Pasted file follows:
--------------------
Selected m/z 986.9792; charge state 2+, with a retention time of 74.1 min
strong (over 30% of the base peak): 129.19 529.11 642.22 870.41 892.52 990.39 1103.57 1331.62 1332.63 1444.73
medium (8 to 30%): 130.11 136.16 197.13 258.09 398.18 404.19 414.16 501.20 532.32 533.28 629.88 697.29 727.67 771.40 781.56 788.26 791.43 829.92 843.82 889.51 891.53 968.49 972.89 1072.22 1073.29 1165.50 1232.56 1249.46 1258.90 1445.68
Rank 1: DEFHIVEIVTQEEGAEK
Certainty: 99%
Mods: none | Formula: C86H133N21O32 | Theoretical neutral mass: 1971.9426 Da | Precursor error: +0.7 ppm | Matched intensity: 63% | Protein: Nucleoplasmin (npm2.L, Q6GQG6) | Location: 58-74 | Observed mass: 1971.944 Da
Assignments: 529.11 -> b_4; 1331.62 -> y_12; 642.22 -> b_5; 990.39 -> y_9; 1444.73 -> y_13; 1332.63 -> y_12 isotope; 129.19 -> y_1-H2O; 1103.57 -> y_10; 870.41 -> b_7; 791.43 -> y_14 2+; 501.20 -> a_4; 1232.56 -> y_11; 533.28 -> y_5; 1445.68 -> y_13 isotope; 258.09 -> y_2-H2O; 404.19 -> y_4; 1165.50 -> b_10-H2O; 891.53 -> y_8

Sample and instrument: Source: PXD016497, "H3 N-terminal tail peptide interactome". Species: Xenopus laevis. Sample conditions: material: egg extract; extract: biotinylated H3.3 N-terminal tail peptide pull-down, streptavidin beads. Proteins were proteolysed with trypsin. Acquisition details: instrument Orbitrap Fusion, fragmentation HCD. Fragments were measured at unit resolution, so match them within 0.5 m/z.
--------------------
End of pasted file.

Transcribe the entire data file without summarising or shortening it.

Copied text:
Selected m/z 986.9792; charge state 2+, with a retention time of 74.1 min
strong (over 30% of the base peak): 129.19 529.11 642.22 870.41 892.52 990.39 1103.57 1331.62 1332.63 1444.73
medium (8 to 30%): 130.11 136.16 197.13 258.09 398.18 404.19 414.16 501.20 532.32 533.28 629.88 697.29 727.67 771.40 781.56 788.26 791.43 829.92 843.82 889.51 891.53 968.49 972.89 1072.22 1073.29 1165.50 1232.56 1249.46 1258.90 1445.68
Rank 1: DEFHIVEIVTQEEGAEK
Certainty: 99%
Mods: none | Formula: C86H133N21O32 | Theoretical neutral mass: 1971.9426 Da | Precursor error: +0.7 ppm | Matched intensity: 63% | Protein: Nucleoplasmin (npm2.L, Q6GQG6) | Location: 58-74 | Observed mass: 1971.944 Da
Assignments: 529.11 -> b_4; 1331.62 -> y_12; 642.22 -> b_5; 990.39 -> y_9; 1444.73 -> y_13; 1332.63 -> y_12 isotope; 129.19 -> y_1-H2O; 1103.57 -> y_10; 870.41 -> b_7; 791.43 -> y_14 2+; 501.20 -> a_4; 1232.56 -> y_11; 533.28 -> y_5; 1445.68 -> y_13 isotope; 258.09 -> y_2-H2O; 404.19 -> y_4; 1165.50 -> b_10-H2O; 891.53 -> y_8

Sample and instrument: Source: PXD016497, "H3 N-terminal tail peptide interactome". Species: Xenopus laevis. Sample conditions: material: egg extract; extract: biotinylated H3.3 N-terminal tail peptide pull-down, streptavidin beads. Proteins were proteolysed with trypsin. Acquisition details: instrument Orbitrap Fusion, fragmentation HCD. Fragments were measured at unit resolution, so match them within 0.5 m/z.